“The People Have A Right To Know”

Posted on May 4, 2012. Filed under: Constitution, Journalism, Piss Ants | Tags: , , , , , , , , , , , |

In the movies, the justification given by our character of sleaze as to why he/she felt compelled to publish a personally harmful/embarrassing story (usually in the tabloid venue) with no societal relevance, is:  “The people have a right to know.”  I’ll have to take the movies’ lead on this since I have never had the opportunity to confront a gossip monger and demand to know why she/he felt compelled to print such harmful material.

But, rights are spelled out in the Constitution.  Nowhere did I see an open-ended clause saying, “The People have a right to know.”  It does say the People have a right to blab what they know, but, nowhere does it command that The People be informed of anything.  Do I really have to know that Councilman Big Shot had a bed-wetting problem when he was a child…  or NOW, for that matter?  In the pursuit of my alleged “right to know,” is it right for me or anyone else to snoop around in people’s private lives looking for embarrassing anecdotes?

Would The People also have a right NOT to know?  Oh…   yeah!  You just change the channel or don’t buy the offending publication.  But, the purveyors of sleaze (a.k.a., The Press) know what The People will buy, and the popularity and profitability of their product attest to that acuity.  People like to see others as less than themselves.  By golly, we just need someone to pick on.  It is especially satisfying to see persons from a higher moral, social, or economic plane get a little mud on their halos, evening gowns, and tax returns.  And, if we join others in the ridicule of some hapless (preferably defenseless) target, we have a common bond in the cowardly persecution of another…   we belong to something bigger than ourselves.  It isn’t right (read “moral”), but, it is legal.  And, it is an indigent part of the uglier side of human nature.

Pandering to humanity’s darker side does produce larger audiences (read “big bucks”).  Going native (cheap and petty) now and then seems to bring in the customers for even the “classier” media, possibly more so for broadcast than the legitimate press.  How much mileage did media of all kind get out of flaying the psyche of that young entertainer caught in the wallow of sudden fame?  Paparazzi, tabloids, entertainment media, main stream news media, all joining to publicly ridicule a lone soul derailed by the suddenness and scope of celebrity status.  Did you people get a real thrill out of beating up on a kid?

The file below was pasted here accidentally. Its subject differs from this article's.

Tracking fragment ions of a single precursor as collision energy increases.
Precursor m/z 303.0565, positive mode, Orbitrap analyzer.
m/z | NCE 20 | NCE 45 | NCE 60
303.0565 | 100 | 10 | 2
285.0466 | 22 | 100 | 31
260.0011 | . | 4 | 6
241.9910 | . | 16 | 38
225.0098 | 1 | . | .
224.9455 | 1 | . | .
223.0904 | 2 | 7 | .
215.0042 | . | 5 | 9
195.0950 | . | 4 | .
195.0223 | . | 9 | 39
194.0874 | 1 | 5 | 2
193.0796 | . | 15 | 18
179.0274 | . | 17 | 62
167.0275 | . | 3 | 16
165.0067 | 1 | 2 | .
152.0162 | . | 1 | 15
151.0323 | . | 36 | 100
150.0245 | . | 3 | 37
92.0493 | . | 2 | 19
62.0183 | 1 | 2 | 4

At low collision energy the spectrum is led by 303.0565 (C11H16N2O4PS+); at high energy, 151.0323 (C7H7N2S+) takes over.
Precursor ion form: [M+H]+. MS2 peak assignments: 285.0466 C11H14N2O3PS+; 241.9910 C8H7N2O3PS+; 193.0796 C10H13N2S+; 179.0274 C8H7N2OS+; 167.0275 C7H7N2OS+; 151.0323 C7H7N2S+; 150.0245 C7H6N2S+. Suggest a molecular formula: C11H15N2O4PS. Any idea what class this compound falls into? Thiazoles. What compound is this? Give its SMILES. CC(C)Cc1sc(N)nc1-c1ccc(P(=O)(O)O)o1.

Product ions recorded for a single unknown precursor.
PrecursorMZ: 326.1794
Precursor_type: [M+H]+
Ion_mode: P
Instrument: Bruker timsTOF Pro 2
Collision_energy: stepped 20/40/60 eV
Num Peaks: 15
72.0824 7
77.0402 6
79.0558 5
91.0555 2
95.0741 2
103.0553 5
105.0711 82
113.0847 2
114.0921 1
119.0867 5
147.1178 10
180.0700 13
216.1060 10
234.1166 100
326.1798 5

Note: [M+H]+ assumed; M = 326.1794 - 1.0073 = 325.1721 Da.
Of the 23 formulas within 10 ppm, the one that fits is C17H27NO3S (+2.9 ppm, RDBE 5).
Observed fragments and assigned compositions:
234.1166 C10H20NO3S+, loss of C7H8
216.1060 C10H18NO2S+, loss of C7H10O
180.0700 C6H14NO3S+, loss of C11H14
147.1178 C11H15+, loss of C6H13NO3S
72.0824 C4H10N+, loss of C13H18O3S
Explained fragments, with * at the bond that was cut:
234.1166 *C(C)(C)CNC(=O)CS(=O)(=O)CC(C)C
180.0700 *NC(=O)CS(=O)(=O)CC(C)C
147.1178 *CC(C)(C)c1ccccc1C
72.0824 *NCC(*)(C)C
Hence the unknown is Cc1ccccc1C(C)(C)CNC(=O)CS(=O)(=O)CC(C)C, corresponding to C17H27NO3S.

Her every move documented, her every misstep ridiculed.  Why, you even pretended to be concerned with the “Well, she’s in rehab…   again!  (Wink)  (Wink)”  news lead-in.  As a matter of speculation, how  much did negative and malicious press contribute to her troubles?

But, all of you (and , this includes the morning DJs who feel compelled to deliver a good-morning laugh at someone else’s expense, have sure as hell made it to my piss ant list.  Which list, under MY freedom of expression, I have the right to maintain.  And, I have no legal obligation to leave you OFF the list.  To restate your own mantra, “Pandering media has the right to know that they are piss ants.”

Next up:  Yellow journalism is alive and well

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Passion: The Intervention

Posted on March 4, 2012. Filed under: General Interest, language | Tags: , , , , , , , , , , |

C’mon!  Get outta here!!  PCs got passion?  Sneakers got passion?  If you doubt that, pay attention to those television ads.

The “how to” guide I read that introduced me to this blogging thing makes the innocent observation up front that, at some point, I must get passionate about this pursuit if I wish to be “successful” at it.  Fair enough, I can concur with that usage, but, the author almost lost me a few paragraphs later when, in lieu of the word interests, he plugged in passions — repeatedly.  Within the context of that author’s point, I — like the cheetah — would have “checked out all the interesting choices, made a selection, then broke into an all-out passionate sprint toward the goal.”  Actually, had I written the manual, the words passion and passionate would not have appeared at all.  There are too many other words available without resorting to perfunctory HYPERBOLE.  The use of passion here is way overstating the effort.

Passion, it seems, is perceived as being a mere synonym of interest, but, passion is not a synonym for anything.  Using it as such says, “Look, everybody, I’m ignorant but Bertrand Russell used the word wrong decades ago, and he is a Great Learned one, so it must be a refined word, and, by using it indiscriminately myself, maybe you will mistake me for a Great Learned Refined Person.”  Maybe that sounds a bit mean-spirited, but, I just get riled up over this repeating-by-rote-because-it-sounds-refined thing.  And, it’s not my fault either, because PBS is the one that sensitized  me to it.

Passion is not a choice.  It is an imposed condition, a restless beast caged within, responding only to the command of its master, the mysterious Psyche.  We do not schedule its release, it is just suddenly there like a lightning-torched forest fire, and we succumb to its power, either in anguish or mindless exhilaration, so long as it rages.

How about it, writers and speakers?  Let’s get Passion off that street corner, pandering that which defines it to every trite expression that walks by and every product or service looking to really appear relevant.  Have you no sense of shame?  (I shouldn’t have asked that question; I know the answer.)

Next up:  I dunno.  It’s a new week, I’ll think up something.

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